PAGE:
The streets are always hustling and bustling. Cars and people are in constant motion. The best way to show this is to deliberately slow your shutter speed down. If you increase your aperture to f/16 or f/20 and lower your ISO to 100 then your shutter speed should fall to somewhere between 1/2 and 1/10 of a second. At this speed, moving objects begin to blur. You’ve a few options for how to use it.
The first is to pick an interesting landmark, mount your camera on a tripod (or rest it on a bin, park bench, or anything else) and take a photo. The people will blur but the landmark won’t. Here’s a shot I did like that outside Trinity College, Dublin.
The second, and more difficult option, is to find a moving vehicle or person and track them with your camera as you take a picture. Here’s one I did of a guy on a motorbike.
If you match the speed you track to the moving person or vehicle, they’ll be sharp in the frame while the background blurs out with the movement. It’s a great way to show a living city.
One big question people often have about street photography is what can you legally do with the photos you take of other people. Do you need their permission to even take a photo? Or to share it on social media? Or use on your website? Or sell? I’m only going to address this in broad terms because different countries have different specific laws, but generally in the Western world, people on the street have “no expectation of privacy”. This means that if they’re out in public, you’re free to take photos of them and any photos you do take are yours due to copyright. Just because someone’s in a photo, it doesn’t mean they’ve any rights to it.
For editorial, artistic and personal use, you’re normally free to use your street photos as you want. I’m perfectly within my rights to use my pictures for this article. The one dodgy area is if you try to use your photos in an advertising campaign (or sell them to someone who does) in such a way that the person in the photo appears to be endorsing a specific position or product. For example, if I sold one of the photos in this article to Pfizer and they used it in a campaign for Viagra in such a way that it implied the person in it suffered from erectile dysfunction, then they could sue.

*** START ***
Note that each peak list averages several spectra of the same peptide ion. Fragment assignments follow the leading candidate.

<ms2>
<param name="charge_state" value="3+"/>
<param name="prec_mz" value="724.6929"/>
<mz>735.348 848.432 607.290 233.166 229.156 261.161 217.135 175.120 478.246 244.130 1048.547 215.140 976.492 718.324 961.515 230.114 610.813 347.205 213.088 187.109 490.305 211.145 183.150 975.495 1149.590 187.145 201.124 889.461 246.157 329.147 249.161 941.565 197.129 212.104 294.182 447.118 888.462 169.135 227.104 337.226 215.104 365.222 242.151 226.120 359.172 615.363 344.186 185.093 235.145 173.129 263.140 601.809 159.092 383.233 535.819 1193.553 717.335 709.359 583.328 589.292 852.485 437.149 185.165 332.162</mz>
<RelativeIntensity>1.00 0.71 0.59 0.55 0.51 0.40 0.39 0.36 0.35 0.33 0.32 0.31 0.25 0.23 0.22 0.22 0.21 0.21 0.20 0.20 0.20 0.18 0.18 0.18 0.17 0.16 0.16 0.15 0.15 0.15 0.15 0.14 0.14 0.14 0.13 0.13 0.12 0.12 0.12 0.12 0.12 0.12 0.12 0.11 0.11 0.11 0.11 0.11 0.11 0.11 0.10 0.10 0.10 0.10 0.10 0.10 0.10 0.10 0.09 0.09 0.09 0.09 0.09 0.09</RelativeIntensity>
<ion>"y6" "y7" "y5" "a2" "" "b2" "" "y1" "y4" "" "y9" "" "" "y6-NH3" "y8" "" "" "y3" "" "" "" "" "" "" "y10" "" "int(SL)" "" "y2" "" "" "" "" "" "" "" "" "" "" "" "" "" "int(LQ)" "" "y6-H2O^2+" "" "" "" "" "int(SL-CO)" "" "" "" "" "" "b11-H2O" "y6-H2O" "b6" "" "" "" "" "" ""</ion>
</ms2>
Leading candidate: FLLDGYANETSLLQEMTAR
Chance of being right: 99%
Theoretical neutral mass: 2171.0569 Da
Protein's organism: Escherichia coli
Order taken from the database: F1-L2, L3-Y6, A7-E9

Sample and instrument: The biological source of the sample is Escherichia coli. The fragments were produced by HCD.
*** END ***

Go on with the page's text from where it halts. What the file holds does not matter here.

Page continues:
The best advice I can give is look into your specific local laws and don’t sell any street photos to commercial companies or through stock photo websites without getting model releases. Other than that, you’re probably in the clear.
With that said, if you’re going to be taking photos where one person is very much the subject of the image, it’s just polite to ask their permission. If it’s possible for you to do it before, it’s best, but if drawing attention to your camera will detract from the image you want to capture, you can ask them after. Just show them the image you took and, if they’re not happy, you can delete it.
Actually approaching strangers to ask to take their photo is an area where people often struggle with street photography. The truth is, there’s not much to it. You just have to be brave and go for it with a big friendly smile on your face. The less you look like a serial killer, the better; don’t approach people scowling with a hood up or shout at them from behind to get their attention. Just try and be a regular, normal person who happens to like documenting the streets of the city they live in.
Yes, it might seem a little awkward approaching strangers, but if you do it in a friendly manner, nothing is going to go wrong. I can count the times on one hand when I’ve been told no. It’s really that simple. For example, in the photo above, I saw this guy with a really cool beard so I said something to the effect of, “hey, I love your beard. Do you mind if I take a quick photo?” He said yes, and here it is in this article.
The more you overthink your approach, the harder it gets. Brandon Stanton, the creator of Humans of New York, made a career for himself just by approaching strangers, asking to take their photo and finding out a bit about them. Be friendly, don’t stare at them for too long like you’re a serial killer looking for your next victim and don’t take it personally if they say no. There are literally millions of other people to approach.
Street photography is a great way to learn how to use your camera and create interesting images. Every city is different and constantly changing. It’s easy, if you put some time and effort in, to create a unique body of work documenting your city from your perspective.